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|Interest that does not Disgrace
Written by Robbin
(10/17/2010 5:17 p.m.)
in consequence of the missive, Disinterested, penned by Bridget D
I absolutely was not suggesting Sir Thomas thought of bringing Fanny to MP to be a servant of any kind. (:D) Sir Thomas was not disinterested in taking Fanny in because according to the narrator he ‘had interest, which, from principle as well as pride—from a general wish of doing right, and a desire of seeing all that were connected with him in situations of respectability’ (1). This sort of pride is not a terrible degree of interest but it is there.
Darcy tells Lizzy he had interest, particularly her, in saving Lydia:
"If you will thank me," he replied, "let it be for yourself alone. That the wish of giving happiness to you might add force to the other inducements which led me on, I shall not attempt to deny… I believe I thought only of you." (58)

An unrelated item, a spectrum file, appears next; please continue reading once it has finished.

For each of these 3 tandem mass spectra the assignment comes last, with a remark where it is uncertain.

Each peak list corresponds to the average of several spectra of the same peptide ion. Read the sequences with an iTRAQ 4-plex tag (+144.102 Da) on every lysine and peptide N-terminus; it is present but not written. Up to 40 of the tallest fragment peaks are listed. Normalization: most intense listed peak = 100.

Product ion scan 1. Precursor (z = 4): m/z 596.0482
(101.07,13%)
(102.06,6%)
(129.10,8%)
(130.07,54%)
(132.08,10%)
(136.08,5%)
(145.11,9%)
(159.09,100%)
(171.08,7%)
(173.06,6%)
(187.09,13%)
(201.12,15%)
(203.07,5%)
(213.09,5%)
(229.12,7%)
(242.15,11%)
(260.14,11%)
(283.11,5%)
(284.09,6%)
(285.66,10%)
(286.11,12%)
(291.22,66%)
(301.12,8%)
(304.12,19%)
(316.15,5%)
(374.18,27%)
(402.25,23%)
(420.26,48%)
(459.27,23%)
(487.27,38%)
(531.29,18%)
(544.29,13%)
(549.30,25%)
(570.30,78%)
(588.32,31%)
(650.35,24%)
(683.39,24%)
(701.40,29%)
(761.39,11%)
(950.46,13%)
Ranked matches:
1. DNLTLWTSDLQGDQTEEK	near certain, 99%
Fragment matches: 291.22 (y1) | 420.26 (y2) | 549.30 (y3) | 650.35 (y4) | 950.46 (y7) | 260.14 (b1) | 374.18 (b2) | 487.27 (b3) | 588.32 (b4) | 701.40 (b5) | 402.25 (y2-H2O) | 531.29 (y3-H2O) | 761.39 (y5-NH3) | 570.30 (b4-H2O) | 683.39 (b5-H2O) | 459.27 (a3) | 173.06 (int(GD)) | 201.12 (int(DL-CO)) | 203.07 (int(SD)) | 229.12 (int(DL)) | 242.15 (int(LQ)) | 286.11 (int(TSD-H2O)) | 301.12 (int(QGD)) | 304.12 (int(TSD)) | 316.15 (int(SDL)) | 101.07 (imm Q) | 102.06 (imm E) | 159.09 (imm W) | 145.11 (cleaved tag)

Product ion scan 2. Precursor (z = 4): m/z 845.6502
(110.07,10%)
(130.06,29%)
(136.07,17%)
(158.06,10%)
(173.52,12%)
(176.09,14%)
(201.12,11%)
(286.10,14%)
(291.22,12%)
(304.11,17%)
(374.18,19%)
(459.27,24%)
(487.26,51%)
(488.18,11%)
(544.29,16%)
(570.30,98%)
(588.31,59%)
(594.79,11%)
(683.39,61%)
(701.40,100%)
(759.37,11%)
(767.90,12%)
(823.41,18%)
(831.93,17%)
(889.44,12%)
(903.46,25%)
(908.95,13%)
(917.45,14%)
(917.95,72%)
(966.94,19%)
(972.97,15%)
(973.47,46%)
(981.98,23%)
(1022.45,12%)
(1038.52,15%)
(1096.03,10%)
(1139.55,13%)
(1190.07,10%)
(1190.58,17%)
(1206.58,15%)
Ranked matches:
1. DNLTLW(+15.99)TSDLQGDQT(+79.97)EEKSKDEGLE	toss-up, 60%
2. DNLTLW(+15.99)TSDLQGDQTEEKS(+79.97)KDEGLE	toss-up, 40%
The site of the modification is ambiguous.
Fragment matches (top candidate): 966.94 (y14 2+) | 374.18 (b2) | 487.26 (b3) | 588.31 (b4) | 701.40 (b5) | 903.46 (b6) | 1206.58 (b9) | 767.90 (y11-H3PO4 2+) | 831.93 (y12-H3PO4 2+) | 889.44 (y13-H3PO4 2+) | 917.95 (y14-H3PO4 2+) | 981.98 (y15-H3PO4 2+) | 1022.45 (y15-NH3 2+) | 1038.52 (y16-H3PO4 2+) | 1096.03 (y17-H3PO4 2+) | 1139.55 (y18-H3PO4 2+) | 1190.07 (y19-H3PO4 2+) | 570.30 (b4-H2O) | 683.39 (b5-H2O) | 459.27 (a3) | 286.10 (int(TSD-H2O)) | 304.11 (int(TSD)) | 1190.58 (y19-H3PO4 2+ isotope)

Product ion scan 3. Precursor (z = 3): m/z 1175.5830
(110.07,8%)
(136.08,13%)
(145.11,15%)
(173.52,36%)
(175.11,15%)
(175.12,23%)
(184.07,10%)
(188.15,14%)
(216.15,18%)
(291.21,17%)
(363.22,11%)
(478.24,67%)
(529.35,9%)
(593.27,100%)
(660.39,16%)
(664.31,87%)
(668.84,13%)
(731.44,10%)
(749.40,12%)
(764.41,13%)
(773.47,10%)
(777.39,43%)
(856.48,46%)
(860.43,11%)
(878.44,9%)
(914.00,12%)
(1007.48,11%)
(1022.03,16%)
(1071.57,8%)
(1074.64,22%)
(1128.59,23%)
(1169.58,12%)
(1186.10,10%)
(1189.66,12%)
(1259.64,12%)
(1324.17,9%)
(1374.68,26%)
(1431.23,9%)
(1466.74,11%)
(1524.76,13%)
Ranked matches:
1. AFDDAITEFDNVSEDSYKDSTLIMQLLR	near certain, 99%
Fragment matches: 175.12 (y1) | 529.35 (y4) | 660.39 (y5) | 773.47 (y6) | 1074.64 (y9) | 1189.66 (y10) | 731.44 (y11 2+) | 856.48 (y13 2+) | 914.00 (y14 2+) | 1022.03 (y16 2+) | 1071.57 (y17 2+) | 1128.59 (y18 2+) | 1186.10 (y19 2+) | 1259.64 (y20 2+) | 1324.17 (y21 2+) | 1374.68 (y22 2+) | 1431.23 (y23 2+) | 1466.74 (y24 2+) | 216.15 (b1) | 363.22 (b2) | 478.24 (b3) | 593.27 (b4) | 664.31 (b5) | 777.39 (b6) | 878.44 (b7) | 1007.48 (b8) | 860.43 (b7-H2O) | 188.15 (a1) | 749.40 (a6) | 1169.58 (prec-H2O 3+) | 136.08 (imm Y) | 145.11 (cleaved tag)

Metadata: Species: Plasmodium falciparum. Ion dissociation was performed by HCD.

I am sure Darcy also thought if Lydia was completely ruined that Lizzy could be forever out of his reach. (:D) Mrs. Gardiner’s letter to Lizzy explains the other inducements which led Darcy on to save Lydia:
The motive professed was his conviction of its being owing to himself that Wickham's worthlessness had not been so well known as to make it impossible for any young woman of character to love or confide in him. …He called it… his duty to... endeavour to remedy an evil which had been brought on by himself. If he had another motive, I am sure it would never disgrace him. (52)
Darcy’s interests in saving Lydia, as Mrs. Gardiner suggests, do not disgrace him. (:D)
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